Gray directs dutifully, but all these cutesy aliens and goofy sight-gags feel outside his wheelhouse. Yes, he's done a Fast and Furious movie, which is about as silly as movies can get—but that series still has some real-world grit and grime binding things together. The Men in Black universe is cartoonish, gleaming, antic in a way that needs a director who's a little lighter, wackier, maybe. Gray does a respectable job (as he always does), but there's not a ton of style or personality livening up MiB: International. It's functional, but perfunctory.
… And You Get An Utterly Forgettable International Romp
The story trudges through an uninteresting series of permutations and CGI detonations. The "International" of the title means we travel from New York to London and Marrakesh, although our trio's appearance in each location could as well have been achieved via a green screen.
After a perilous nightclub showdown, the pair wind up in Marrakech, where their encounters include an underground mechanic who wears an alien for a beard and a monotonous flying motorcycle chase in which everyone says "Ahhh!" a lot.
It's not that this new movie has forgotten the fleet-footed charm of the original MIB films; it's just that it doesn't quite know how to conjure it again, so it confuses levity with listlessness.
Where It Tries To Be A Little Bit More Than A Breezy Summer Blockbuster, It Barely Hangs With The Original
The original Men In Black had something to say. The very first scene, in fact, opens with MIB agents wresting possession of a convoy of undocumented migrants from border patrol, a scene that reads very differently in our current climate. One could imagine that the first film in the franchise to feature a woman of color in a lead role might take advantage of that to really grapple with the implications. Do gender constructs exist beyond Earth? What about race? Do our petty human biases really matter in the wider universe? In director F. Gary Gray's hands, MIB: International takes the easy road, choosing bombastic moments to declare its feminism instead of showing it throughout, a trap too many blockbusters have fallen into in the last year or so.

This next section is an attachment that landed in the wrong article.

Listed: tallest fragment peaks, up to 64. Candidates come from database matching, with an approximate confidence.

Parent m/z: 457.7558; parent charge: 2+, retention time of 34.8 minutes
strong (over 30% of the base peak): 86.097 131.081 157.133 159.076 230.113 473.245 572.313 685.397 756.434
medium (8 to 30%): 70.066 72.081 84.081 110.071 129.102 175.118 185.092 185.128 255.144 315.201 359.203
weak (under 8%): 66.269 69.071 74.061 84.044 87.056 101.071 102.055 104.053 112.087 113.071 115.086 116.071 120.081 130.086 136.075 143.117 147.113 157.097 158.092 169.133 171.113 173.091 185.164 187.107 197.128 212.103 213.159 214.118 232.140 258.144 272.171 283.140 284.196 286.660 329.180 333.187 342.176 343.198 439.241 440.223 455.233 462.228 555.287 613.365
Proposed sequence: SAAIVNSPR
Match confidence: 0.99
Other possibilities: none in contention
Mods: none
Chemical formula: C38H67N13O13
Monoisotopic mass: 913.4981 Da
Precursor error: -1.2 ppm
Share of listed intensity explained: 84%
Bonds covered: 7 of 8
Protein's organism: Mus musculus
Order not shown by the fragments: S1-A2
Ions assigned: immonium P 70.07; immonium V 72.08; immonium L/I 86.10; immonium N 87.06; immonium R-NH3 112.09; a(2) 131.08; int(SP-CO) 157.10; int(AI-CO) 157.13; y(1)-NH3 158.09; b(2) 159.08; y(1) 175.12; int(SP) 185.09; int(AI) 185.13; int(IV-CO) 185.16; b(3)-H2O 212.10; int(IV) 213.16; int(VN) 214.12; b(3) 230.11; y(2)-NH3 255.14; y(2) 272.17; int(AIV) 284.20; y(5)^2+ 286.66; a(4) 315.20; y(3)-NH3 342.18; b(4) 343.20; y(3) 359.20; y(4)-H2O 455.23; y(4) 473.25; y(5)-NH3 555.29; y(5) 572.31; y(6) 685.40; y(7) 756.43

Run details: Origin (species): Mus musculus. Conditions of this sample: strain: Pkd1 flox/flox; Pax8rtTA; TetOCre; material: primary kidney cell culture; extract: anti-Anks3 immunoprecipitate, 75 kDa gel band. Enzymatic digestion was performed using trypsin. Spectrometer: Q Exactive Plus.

This MiB tackles the idea of aliens as migrants who are not necessarily to be reviled, although this notion goes nowhere and the film can find no way to handle it as anything other than a tricky complicating factor.
MIB:I is a perfectly fine piece of summer entertainment, easy on the brain and big on the shiny spectacle. But it feels polished to a fault, packed with straight-faced sincerity instead of Will Smith's smarmy self-satisfaction or Tommy Lee Jones' crisp, brutally insensitive professionalism. It's a kinder, gentler Men In Black, without any of the sharp edges, which makes it feel curiously calm and inert.
Watch The Trailer